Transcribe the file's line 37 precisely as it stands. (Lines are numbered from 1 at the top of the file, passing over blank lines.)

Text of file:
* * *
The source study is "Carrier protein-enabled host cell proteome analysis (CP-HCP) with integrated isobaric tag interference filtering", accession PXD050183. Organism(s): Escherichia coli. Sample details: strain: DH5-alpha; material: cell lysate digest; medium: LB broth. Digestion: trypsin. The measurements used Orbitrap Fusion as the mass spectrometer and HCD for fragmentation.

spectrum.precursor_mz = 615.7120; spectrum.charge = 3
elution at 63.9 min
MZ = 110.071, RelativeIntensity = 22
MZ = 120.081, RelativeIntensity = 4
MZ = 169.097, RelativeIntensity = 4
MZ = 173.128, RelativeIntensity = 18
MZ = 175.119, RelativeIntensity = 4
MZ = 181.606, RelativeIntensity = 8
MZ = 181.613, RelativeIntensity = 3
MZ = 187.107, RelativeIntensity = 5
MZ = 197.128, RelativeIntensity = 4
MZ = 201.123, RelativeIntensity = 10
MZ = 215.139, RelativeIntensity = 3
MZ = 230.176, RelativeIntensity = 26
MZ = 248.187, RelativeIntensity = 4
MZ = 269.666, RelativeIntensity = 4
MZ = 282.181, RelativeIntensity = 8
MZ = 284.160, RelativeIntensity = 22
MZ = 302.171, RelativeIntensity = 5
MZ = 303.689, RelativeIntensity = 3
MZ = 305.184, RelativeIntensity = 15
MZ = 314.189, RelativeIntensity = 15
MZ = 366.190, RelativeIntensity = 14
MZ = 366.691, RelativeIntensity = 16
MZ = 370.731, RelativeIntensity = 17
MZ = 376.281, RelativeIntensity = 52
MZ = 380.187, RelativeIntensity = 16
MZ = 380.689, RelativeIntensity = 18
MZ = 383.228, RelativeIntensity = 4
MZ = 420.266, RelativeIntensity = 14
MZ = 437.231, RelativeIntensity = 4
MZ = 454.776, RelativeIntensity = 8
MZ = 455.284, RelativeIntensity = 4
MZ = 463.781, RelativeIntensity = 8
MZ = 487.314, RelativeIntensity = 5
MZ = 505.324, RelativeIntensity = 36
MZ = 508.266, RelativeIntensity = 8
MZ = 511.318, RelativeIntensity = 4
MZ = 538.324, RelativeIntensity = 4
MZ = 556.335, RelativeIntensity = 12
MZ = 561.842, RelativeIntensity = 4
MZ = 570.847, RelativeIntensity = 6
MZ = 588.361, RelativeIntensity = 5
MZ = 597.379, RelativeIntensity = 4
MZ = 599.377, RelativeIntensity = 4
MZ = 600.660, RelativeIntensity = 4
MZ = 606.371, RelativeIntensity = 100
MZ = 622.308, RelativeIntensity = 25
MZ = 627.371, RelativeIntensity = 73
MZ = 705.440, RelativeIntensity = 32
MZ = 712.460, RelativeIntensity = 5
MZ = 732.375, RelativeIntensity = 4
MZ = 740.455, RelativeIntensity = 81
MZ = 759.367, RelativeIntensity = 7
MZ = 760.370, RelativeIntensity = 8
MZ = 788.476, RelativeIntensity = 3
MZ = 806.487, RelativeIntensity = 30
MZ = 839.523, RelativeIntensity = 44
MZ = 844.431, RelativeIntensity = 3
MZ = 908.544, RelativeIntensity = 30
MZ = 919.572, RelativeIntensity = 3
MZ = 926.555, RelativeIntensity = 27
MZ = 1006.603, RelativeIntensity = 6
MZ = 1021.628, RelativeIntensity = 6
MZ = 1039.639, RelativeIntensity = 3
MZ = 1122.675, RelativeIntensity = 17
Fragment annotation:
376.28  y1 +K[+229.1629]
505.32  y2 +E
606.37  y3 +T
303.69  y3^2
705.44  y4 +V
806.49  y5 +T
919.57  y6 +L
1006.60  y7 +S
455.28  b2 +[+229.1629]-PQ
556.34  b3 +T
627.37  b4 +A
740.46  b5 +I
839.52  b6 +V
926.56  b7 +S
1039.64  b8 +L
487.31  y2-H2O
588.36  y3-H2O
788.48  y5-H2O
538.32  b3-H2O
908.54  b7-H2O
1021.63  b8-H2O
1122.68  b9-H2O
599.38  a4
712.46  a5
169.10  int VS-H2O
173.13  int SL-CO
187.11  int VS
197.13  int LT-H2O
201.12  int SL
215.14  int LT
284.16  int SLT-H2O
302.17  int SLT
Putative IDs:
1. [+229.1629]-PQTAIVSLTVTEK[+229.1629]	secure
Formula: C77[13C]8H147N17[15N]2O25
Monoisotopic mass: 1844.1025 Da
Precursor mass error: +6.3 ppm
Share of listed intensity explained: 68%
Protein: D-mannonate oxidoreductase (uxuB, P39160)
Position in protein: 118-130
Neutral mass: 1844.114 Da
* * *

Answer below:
MZ = 505.324, RelativeIntensity = 36